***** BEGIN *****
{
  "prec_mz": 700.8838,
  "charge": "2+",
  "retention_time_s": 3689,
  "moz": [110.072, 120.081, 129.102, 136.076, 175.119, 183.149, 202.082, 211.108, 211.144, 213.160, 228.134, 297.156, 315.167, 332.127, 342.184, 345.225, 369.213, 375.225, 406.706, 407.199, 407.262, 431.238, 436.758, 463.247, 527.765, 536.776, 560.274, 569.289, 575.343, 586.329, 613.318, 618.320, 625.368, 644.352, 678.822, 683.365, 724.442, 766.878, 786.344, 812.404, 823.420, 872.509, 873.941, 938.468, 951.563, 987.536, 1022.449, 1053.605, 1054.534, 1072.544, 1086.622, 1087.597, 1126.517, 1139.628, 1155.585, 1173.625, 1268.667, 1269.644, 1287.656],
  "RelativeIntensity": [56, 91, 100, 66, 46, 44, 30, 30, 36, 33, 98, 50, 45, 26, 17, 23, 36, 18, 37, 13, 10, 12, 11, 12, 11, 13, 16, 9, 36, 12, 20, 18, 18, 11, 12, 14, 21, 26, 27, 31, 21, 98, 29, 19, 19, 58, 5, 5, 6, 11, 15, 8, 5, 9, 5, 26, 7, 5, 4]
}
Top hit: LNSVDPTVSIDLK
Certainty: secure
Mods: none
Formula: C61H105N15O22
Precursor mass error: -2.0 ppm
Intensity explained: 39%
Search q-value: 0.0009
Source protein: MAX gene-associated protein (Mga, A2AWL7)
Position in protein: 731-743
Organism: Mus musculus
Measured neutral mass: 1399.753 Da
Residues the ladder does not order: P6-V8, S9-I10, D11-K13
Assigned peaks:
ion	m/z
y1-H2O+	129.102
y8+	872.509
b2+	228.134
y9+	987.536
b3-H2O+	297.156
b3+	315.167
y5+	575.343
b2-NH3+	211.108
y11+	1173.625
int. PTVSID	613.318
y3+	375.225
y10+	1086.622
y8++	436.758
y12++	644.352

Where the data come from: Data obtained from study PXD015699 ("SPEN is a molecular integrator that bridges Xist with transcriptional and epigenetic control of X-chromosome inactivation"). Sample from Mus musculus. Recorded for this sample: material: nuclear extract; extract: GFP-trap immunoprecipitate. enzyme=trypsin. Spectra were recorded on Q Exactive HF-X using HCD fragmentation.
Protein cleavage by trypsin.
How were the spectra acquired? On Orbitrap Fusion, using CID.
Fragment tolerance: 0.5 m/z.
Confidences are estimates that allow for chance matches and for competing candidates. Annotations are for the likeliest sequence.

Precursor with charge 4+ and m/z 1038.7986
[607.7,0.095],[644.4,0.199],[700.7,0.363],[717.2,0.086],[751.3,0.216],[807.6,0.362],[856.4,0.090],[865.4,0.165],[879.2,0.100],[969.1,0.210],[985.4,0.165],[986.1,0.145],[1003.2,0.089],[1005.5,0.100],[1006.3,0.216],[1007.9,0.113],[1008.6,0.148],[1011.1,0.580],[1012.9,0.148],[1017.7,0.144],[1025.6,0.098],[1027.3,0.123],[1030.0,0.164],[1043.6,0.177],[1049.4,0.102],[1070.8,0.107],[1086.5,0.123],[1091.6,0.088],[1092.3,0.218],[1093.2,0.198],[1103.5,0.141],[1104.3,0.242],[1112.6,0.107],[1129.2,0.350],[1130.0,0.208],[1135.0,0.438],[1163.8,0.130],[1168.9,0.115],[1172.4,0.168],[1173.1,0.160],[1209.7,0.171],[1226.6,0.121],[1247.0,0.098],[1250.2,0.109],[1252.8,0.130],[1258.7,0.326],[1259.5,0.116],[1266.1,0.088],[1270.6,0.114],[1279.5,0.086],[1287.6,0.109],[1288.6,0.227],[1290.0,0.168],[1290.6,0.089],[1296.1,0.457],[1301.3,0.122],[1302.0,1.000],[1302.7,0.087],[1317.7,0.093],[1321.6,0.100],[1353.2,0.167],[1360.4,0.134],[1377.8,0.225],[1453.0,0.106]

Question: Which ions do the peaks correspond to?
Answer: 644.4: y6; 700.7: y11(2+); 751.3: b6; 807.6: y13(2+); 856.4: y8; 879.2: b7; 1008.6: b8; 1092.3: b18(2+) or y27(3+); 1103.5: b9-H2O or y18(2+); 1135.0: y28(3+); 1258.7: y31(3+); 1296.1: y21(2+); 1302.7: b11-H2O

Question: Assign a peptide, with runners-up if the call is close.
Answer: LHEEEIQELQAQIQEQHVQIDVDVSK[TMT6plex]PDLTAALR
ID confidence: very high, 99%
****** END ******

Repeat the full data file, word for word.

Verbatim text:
{
  "prec_mz": 700.8838,
  "charge": "2+",
  "retention_time_s": 3689,
  "moz": [110.072, 120.081, 129.102, 136.076, 175.119, 183.149, 202.082, 211.108, 211.144, 213.160, 228.134, 297.156, 315.167, 332.127, 342.184, 345.225, 369.213, 375.225, 406.706, 407.199, 407.262, 431.238, 436.758, 463.247, 527.765, 536.776, 560.274, 569.289, 575.343, 586.329, 613.318, 618.320, 625.368, 644.352, 678.822, 683.365, 724.442, 766.878, 786.344, 812.404, 823.420, 872.509, 873.941, 938.468, 951.563, 987.536, 1022.449, 1053.605, 1054.534, 1072.544, 1086.622, 1087.597, 1126.517, 1139.628, 1155.585, 1173.625, 1268.667, 1269.644, 1287.656],
  "RelativeIntensity": [56, 91, 100, 66, 46, 44, 30, 30, 36, 33, 98, 50, 45, 26, 17, 23, 36, 18, 37, 13, 10, 12, 11, 12, 11, 13, 16, 9, 36, 12, 20, 18, 18, 11, 12, 14, 21, 26, 27, 31, 21, 98, 29, 19, 19, 58, 5, 5, 6, 11, 15, 8, 5, 9, 5, 26, 7, 5, 4]
}
Top hit: LNSVDPTVSIDLK
Certainty: secure
Mods: none
Formula: C61H105N15O22
Precursor mass error: -2.0 ppm
Intensity explained: 39%
Search q-value: 0.0009
Source protein: MAX gene-associated protein (Mga, A2AWL7)
Position in protein: 731-743
Organism: Mus musculus
Measured neutral mass: 1399.753 Da
Residues the ladder does not order: P6-V8, S9-I10, D11-K13
Assigned peaks:
ion	m/z
y1-H2O+	129.102
y8+	872.509
b2+	228.134
y9+	987.536
b3-H2O+	297.156
b3+	315.167
y5+	575.343
b2-NH3+	211.108
y11+	1173.625
int. PTVSID	613.318
y3+	375.225
y10+	1086.622
y8++	436.758
y12++	644.352

Where the data come from: Data obtained from study PXD015699 ("SPEN is a molecular integrator that bridges Xist with transcriptional and epigenetic control of X-chromosome inactivation"). Sample from Mus musculus. Recorded for this sample: material: nuclear extract; extract: GFP-trap immunoprecipitate. enzyme=trypsin. Spectra were recorded on Q Exactive HF-X using HCD fragmentation.
Protein cleavage by trypsin.
How were the spectra acquired? On Orbitrap Fusion, using CID.
Fragment tolerance: 0.5 m/z.
Confidences are estimates that allow for chance matches and for competing candidates. Annotations are for the likeliest sequence.

Precursor with charge 4+ and m/z 1038.7986
[607.7,0.095],[644.4,0.199],[700.7,0.363],[717.2,0.086],[751.3,0.216],[807.6,0.362],[856.4,0.090],[865.4,0.165],[879.2,0.100],[969.1,0.210],[985.4,0.165],[986.1,0.145],[1003.2,0.089],[1005.5,0.100],[1006.3,0.216],[1007.9,0.113],[1008.6,0.148],[1011.1,0.580],[1012.9,0.148],[1017.7,0.144],[1025.6,0.098],[1027.3,0.123],[1030.0,0.164],[1043.6,0.177],[1049.4,0.102],[1070.8,0.107],[1086.5,0.123],[1091.6,0.088],[1092.3,0.218],[1093.2,0.198],[1103.5,0.141],[1104.3,0.242],[1112.6,0.107],[1129.2,0.350],[1130.0,0.208],[1135.0,0.438],[1163.8,0.130],[1168.9,0.115],[1172.4,0.168],[1173.1,0.160],[1209.7,0.171],[1226.6,0.121],[1247.0,0.098],[1250.2,0.109],[1252.8,0.130],[1258.7,0.326],[1259.5,0.116],[1266.1,0.088],[1270.6,0.114],[1279.5,0.086],[1287.6,0.109],[1288.6,0.227],[1290.0,0.168],[1290.6,0.089],[1296.1,0.457],[1301.3,0.122],[1302.0,1.000],[1302.7,0.087],[1317.7,0.093],[1321.6,0.100],[1353.2,0.167],[1360.4,0.134],[1377.8,0.225],[1453.0,0.106]

Question: Which ions do the peaks correspond to?
Answer: 644.4: y6; 700.7: y11(2+); 751.3: b6; 807.6: y13(2+); 856.4: y8; 879.2: b7; 1008.6: b8; 1092.3: b18(2+) or y27(3+); 1103.5: b9-H2O or y18(2+); 1135.0: y28(3+); 1258.7: y31(3+); 1296.1: y21(2+); 1302.7: b11-H2O

Question: Assign a peptide, with runners-up if the call is close.
Answer: LHEEEIQELQAQIQEQHVQIDVDVSK[TMT6plex]PDLTAALR
ID confidence: very high, 99%